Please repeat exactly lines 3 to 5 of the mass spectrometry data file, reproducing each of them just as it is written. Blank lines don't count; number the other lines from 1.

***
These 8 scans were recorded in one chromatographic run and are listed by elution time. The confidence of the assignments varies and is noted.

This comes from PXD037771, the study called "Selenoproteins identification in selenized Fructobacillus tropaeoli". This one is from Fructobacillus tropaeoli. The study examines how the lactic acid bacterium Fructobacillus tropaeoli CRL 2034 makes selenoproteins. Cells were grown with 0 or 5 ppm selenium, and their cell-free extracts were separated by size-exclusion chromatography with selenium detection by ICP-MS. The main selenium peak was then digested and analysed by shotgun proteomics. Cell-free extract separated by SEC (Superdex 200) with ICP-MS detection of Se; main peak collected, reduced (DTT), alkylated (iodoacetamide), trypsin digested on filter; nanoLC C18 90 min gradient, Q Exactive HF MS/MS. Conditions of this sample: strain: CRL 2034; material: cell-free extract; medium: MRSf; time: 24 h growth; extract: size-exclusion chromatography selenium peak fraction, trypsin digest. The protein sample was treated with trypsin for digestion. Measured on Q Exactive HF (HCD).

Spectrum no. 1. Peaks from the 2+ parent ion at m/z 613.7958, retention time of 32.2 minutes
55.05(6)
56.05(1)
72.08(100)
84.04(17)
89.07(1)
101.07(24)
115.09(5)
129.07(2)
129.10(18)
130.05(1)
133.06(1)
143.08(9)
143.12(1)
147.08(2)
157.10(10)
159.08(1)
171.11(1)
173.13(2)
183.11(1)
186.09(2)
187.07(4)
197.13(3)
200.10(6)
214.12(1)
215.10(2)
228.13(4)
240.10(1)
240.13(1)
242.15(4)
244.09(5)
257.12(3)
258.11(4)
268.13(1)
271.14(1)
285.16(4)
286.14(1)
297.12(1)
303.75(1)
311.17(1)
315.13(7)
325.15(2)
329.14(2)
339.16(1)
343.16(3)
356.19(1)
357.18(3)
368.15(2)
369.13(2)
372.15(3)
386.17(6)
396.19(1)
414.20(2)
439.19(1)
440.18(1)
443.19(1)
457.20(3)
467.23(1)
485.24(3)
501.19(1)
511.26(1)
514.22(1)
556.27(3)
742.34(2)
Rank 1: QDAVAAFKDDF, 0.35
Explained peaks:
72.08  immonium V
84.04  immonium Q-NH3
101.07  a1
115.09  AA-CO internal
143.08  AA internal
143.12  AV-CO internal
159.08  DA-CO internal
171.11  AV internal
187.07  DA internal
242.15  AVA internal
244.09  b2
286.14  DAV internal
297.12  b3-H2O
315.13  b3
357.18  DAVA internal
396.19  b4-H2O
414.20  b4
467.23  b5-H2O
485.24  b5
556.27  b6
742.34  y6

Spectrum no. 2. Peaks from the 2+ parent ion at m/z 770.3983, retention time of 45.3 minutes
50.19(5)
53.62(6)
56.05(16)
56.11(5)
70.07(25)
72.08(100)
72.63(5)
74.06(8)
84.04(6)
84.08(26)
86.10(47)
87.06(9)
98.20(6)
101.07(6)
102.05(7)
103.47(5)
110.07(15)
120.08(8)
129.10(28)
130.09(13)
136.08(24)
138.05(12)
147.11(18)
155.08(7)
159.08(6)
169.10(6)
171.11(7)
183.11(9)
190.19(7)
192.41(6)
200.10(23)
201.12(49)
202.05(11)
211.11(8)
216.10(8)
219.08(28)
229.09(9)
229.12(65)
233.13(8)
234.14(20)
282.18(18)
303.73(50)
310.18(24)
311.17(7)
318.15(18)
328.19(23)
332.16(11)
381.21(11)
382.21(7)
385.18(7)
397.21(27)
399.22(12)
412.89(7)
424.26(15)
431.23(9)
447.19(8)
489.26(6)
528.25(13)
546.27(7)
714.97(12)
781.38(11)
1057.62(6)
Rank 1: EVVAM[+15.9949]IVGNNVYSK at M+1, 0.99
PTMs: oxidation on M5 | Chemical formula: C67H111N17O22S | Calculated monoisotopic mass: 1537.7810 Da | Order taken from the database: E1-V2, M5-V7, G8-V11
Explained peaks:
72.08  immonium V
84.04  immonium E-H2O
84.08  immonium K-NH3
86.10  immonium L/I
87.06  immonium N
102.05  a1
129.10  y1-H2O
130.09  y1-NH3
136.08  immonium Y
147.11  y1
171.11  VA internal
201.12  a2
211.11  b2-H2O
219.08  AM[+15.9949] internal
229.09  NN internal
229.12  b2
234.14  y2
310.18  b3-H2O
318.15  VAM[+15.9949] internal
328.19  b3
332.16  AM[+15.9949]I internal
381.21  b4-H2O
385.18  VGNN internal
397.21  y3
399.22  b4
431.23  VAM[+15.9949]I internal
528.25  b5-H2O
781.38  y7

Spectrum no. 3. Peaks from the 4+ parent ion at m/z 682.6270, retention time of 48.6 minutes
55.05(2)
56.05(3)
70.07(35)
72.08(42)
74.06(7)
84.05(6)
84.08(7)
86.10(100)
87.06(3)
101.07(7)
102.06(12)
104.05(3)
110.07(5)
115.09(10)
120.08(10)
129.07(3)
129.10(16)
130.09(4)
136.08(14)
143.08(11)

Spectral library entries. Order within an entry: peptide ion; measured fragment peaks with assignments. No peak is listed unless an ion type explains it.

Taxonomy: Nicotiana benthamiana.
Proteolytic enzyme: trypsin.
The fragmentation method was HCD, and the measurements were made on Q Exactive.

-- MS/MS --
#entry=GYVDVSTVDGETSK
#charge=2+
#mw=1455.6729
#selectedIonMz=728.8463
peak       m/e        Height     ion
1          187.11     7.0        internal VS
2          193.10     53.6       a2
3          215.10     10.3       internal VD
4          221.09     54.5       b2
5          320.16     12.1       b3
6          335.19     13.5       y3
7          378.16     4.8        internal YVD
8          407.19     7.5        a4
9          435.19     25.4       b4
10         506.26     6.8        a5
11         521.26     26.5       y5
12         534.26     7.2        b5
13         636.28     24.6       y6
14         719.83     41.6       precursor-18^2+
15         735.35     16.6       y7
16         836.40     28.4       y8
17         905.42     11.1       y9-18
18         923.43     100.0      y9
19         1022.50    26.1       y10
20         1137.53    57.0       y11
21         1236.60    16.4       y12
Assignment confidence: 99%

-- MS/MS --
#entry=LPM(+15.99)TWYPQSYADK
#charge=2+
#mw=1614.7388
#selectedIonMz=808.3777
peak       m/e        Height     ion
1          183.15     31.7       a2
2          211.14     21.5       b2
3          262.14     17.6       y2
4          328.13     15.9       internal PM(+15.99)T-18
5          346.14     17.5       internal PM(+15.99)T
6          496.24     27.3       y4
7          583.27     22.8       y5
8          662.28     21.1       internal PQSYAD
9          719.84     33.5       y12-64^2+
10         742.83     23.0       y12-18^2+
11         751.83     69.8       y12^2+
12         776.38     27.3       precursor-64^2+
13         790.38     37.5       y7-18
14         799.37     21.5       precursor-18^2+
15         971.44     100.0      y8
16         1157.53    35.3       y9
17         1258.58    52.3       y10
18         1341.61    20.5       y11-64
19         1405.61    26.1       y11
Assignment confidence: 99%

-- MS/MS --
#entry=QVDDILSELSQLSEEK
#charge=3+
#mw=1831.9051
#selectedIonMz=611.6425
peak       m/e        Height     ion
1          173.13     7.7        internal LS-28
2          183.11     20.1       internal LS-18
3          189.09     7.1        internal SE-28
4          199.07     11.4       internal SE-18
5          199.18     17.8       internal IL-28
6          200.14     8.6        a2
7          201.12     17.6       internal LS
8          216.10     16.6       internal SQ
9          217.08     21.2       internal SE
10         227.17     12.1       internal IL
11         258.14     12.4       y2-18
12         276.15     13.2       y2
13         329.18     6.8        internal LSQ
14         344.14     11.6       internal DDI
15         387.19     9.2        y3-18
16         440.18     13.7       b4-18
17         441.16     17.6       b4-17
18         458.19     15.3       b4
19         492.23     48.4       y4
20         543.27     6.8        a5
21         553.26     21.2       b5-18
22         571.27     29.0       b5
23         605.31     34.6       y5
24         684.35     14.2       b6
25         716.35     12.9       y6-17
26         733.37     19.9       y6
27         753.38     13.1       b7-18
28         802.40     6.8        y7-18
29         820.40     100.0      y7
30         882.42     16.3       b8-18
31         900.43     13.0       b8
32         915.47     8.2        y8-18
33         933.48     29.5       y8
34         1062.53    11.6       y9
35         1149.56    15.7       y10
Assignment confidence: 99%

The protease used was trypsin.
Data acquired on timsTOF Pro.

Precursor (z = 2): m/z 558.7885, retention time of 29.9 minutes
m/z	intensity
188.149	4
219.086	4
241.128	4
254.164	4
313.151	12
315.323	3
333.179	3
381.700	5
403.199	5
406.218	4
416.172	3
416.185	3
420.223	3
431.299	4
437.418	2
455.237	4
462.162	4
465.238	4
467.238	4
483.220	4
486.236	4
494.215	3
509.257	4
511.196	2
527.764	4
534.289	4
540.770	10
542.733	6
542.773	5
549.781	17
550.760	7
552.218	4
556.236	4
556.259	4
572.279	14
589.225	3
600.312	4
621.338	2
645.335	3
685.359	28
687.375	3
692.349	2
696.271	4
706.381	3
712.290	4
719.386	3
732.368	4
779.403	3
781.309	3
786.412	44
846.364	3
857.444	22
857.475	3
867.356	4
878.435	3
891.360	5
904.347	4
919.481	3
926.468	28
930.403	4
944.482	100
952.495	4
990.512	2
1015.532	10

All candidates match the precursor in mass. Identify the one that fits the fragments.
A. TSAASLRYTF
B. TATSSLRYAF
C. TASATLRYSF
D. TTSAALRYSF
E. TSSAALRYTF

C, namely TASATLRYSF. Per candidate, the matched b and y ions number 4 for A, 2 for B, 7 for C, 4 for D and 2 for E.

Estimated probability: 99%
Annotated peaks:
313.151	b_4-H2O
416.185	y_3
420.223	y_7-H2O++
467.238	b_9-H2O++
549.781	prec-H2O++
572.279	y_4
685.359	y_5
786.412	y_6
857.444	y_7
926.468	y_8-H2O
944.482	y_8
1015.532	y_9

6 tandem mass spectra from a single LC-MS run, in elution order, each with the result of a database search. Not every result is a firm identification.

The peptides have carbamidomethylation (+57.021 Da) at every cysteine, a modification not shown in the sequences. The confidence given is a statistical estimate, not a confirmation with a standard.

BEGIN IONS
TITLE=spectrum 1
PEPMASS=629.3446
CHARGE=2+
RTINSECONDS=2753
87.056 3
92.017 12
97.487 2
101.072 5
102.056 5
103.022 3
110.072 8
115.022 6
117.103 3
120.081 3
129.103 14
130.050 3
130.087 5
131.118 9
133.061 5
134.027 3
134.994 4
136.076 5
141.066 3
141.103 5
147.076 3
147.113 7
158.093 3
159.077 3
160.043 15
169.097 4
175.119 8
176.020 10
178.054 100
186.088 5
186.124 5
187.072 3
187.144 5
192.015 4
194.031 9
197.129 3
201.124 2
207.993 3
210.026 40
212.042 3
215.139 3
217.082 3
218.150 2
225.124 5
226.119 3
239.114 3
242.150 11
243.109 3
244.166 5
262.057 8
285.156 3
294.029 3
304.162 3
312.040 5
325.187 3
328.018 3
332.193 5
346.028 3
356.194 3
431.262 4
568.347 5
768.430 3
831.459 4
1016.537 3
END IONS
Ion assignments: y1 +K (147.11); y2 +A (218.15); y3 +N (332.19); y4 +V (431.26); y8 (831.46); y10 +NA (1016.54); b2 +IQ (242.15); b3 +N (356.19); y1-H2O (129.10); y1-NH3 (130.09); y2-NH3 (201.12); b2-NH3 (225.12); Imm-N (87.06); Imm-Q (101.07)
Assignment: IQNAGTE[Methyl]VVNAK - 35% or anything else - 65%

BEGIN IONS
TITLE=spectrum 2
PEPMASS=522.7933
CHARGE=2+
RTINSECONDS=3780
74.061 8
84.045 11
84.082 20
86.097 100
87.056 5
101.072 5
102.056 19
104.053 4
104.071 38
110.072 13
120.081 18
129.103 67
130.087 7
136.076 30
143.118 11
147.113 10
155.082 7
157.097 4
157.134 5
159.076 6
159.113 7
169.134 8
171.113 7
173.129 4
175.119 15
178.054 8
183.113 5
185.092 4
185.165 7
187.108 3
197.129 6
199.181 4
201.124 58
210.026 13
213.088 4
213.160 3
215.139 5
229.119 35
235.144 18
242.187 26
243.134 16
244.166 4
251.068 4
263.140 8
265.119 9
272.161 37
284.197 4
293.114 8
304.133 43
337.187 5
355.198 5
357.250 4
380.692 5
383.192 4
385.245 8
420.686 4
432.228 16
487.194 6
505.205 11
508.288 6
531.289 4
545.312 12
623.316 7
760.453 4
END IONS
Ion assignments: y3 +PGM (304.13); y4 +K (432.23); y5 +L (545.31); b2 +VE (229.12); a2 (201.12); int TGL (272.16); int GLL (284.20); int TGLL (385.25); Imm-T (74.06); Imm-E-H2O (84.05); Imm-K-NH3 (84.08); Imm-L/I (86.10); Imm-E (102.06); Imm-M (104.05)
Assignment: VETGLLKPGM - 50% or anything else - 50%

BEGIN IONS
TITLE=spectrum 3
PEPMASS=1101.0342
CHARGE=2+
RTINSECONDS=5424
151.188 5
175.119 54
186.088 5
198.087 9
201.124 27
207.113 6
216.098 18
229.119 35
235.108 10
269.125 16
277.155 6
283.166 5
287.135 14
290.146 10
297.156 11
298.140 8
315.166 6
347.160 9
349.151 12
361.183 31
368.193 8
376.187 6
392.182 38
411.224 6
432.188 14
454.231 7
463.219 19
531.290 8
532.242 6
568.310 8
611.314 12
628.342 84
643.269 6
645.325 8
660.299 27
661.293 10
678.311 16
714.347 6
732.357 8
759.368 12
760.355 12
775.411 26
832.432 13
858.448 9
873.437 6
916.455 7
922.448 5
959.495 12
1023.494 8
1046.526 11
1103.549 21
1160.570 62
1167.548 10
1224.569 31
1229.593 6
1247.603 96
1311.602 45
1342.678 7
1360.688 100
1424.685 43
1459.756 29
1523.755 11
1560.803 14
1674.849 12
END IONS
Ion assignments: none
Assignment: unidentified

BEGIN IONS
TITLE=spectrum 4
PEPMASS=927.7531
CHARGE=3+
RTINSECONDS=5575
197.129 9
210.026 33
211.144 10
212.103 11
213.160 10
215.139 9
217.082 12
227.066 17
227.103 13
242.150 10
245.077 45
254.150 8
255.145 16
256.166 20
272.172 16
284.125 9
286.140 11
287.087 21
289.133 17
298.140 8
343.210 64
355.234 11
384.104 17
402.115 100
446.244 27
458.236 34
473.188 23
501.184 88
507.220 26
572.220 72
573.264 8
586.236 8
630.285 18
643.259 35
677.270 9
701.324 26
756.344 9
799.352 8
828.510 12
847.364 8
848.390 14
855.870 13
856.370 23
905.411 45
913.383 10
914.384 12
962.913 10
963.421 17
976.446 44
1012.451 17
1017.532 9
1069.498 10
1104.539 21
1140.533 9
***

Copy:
Spectrum no. 1. Peaks from the 2+ parent ion at m/z 613.7958, retention time of 32.2 minutes
55.05(6)
56.05(1)